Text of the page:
Update 24 Oct 2014: Alex Au’s articles ‘risked undermining confidence in judiciary’We refer to the Attorney-General’s Chambers (AGC) statement dated 5 December 2013 which was made in response to our statement issued 29 November 2013
Statement in response to AGC Statement re Alex Au
The two articles published last year by blogger Alex Au Wai Pang — which were at the centre of a court hearing today (Oct 21) to determine whether he was in contempt of court — were not fair criticism and posed a real risk of undermining public confidence in the administration of justice in Singapore, the Attorney-General’s Chambers (AGC) argued.
The AGC also charged that the articles are baseless attacks against the authority of the court and have crossed the legal line.
But Au’s lawyers Peter Low and Choo Zheng Xi contended that his actions were in good faith, to encourage debate and discussion on issues of public importance. They added that the AGC’s case relied heavily on innuendo, insinuation and imputation — which do not make a contempt charge.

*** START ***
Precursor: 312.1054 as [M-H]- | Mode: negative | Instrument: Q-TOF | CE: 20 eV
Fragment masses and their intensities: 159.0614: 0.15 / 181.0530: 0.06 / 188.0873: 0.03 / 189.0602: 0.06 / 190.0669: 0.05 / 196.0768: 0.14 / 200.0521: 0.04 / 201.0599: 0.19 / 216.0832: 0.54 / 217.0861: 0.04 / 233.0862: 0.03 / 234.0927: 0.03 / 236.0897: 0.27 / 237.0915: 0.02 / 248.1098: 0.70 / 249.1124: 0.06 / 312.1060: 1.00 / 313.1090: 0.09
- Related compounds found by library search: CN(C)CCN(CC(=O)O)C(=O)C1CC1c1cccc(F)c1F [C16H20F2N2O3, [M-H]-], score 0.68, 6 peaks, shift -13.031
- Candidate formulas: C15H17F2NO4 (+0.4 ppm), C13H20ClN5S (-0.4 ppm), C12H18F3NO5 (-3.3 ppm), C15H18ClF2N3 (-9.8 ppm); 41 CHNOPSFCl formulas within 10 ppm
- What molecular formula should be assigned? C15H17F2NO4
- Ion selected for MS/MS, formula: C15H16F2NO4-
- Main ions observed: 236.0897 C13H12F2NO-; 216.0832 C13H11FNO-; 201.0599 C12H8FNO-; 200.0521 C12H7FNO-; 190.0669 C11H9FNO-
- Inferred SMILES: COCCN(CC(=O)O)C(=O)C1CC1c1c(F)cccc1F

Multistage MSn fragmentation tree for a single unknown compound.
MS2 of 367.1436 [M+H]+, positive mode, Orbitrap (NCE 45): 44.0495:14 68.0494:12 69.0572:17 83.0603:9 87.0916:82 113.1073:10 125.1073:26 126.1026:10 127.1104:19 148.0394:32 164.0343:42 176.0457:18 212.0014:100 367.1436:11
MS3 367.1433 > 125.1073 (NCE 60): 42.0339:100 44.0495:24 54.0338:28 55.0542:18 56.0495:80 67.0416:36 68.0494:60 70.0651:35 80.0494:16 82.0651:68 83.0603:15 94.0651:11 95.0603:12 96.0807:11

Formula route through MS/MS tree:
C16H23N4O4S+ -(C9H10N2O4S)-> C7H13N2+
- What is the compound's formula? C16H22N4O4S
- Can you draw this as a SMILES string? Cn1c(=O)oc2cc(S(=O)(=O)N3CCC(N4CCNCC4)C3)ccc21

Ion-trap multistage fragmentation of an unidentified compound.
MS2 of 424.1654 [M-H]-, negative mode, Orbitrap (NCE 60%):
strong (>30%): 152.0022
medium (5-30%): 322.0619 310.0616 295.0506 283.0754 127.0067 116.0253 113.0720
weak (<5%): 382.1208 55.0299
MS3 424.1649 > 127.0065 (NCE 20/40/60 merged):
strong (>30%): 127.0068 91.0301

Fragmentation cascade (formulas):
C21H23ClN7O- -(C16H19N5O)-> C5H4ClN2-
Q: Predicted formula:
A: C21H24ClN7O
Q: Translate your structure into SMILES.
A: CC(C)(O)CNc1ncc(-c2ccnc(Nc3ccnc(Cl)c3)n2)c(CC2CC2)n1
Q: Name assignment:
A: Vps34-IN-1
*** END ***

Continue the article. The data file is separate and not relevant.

related: Alex Au vs AGC – a matter of liability or good faith?
related: Alex Au vs AGC – a matter of liability or good faith?
Statement in response to AGC Statement re Alex Au
We assure the AGC that the 170 persons who “purportedly” signed the statement did in fact do so.
It is regrettable that the AGC’s statement appears to predetermine that Mr Alex Au’s blog post did indeed scandalise the judiciary. Respectfully, we would like to point out that the AGC is not immune to errors of judgement. This is evidenced by Justice Belinda Ang’s decision to deny its application to bring action against Mr Au for another blog post dated 12 October 2013.